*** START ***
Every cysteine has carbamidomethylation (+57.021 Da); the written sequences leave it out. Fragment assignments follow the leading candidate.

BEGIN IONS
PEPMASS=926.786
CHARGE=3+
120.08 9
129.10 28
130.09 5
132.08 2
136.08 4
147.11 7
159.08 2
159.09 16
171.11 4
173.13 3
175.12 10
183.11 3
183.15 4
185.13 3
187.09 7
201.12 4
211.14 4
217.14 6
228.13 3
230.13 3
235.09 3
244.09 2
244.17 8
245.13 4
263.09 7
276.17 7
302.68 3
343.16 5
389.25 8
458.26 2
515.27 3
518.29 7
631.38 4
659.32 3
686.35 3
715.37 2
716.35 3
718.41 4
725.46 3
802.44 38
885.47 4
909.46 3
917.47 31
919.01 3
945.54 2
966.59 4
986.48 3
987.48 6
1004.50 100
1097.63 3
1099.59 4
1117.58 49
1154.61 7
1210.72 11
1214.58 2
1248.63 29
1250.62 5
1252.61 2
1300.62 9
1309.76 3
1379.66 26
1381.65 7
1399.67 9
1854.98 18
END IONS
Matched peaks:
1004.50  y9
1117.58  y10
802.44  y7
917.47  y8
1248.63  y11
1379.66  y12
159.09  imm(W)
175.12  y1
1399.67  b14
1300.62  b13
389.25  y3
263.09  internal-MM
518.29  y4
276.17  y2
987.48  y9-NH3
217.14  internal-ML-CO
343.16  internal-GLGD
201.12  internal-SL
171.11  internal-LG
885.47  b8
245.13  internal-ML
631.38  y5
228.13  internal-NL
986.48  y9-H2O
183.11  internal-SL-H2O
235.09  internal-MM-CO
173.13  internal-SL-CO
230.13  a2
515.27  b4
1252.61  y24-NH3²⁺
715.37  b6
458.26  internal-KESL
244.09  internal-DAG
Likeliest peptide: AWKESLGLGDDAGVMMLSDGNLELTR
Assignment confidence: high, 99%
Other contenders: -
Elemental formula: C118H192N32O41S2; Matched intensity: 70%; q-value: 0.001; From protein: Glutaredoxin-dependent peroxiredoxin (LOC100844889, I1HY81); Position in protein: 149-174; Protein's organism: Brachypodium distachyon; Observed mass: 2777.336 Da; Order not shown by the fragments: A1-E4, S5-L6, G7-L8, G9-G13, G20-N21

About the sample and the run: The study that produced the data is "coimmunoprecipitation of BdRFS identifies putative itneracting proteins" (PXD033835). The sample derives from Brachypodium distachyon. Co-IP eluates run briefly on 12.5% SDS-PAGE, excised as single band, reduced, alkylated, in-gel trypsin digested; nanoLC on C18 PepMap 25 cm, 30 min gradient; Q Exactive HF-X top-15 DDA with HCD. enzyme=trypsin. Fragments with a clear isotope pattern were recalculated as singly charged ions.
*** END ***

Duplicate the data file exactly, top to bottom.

Every cysteine has carbamidomethylation (+57.021 Da); the written sequences leave it out. Fragment assignments follow the leading candidate.

BEGIN IONS
PEPMASS=926.786
CHARGE=3+
120.08 9
129.10 28
130.09 5
132.08 2
136.08 4
147.11 7
159.08 2
159.09 16
171.11 4
173.13 3
175.12 10
183.11 3
183.15 4
185.13 3
187.09 7
201.12 4
211.14 4
217.14 6
228.13 3
230.13 3
235.09 3
244.09 2
244.17 8
245.13 4
263.09 7
276.17 7
302.68 3
343.16 5
389.25 8
458.26 2
515.27 3
518.29 7
631.38 4
659.32 3
686.35 3
715.37 2
716.35 3
718.41 4
725.46 3
802.44 38
885.47 4
909.46 3
917.47 31
919.01 3
945.54 2
966.59 4
986.48 3
987.48 6
1004.50 100
1097.63 3
1099.59 4
1117.58 49
1154.61 7
1210.72 11
1214.58 2
1248.63 29
1250.62 5
1252.61 2
1300.62 9
1309.76 3
1379.66 26
1381.65 7
1399.67 9
1854.98 18
END IONS
Matched peaks:
1004.50  y9
1117.58  y10
802.44  y7
917.47  y8
1248.63  y11
1379.66  y12
159.09  imm(W)
175.12  y1
1399.67  b14
1300.62  b13
389.25  y3
263.09  internal-MM
518.29  y4
276.17  y2
987.48  y9-NH3
217.14  internal-ML-CO
343.16  internal-GLGD
201.12  internal-SL
171.11  internal-LG
885.47  b8
245.13  internal-ML
631.38  y5
228.13  internal-NL
986.48  y9-H2O
183.11  internal-SL-H2O
235.09  internal-MM-CO
173.13  internal-SL-CO
230.13  a2
515.27  b4
1252.61  y24-NH3²⁺
715.37  b6
458.26  internal-KESL
244.09  internal-DAG
Likeliest peptide: AWKESLGLGDDAGVMMLSDGNLELTR
Assignment confidence: high, 99%
Other contenders: -
Elemental formula: C118H192N32O41S2; Matched intensity: 70%; q-value: 0.001; From protein: Glutaredoxin-dependent peroxiredoxin (LOC100844889, I1HY81); Position in protein: 149-174; Protein's organism: Brachypodium distachyon; Observed mass: 2777.336 Da; Order not shown by the fragments: A1-E4, S5-L6, G7-L8, G9-G13, G20-N21

About the sample and the run: The study that produced the data is "coimmunoprecipitation of BdRFS identifies putative itneracting proteins" (PXD033835). The sample derives from Brachypodium distachyon. Co-IP eluates run briefly on 12.5% SDS-PAGE, excised as single band, reduced, alkylated, in-gel trypsin digested; nanoLC on C18 PepMap 25 cm, 30 min gradient; Q Exactive HF-X top-15 DDA with HCD. enzyme=trypsin. Fragments with a clear isotope pattern were recalculated as singly charged ions.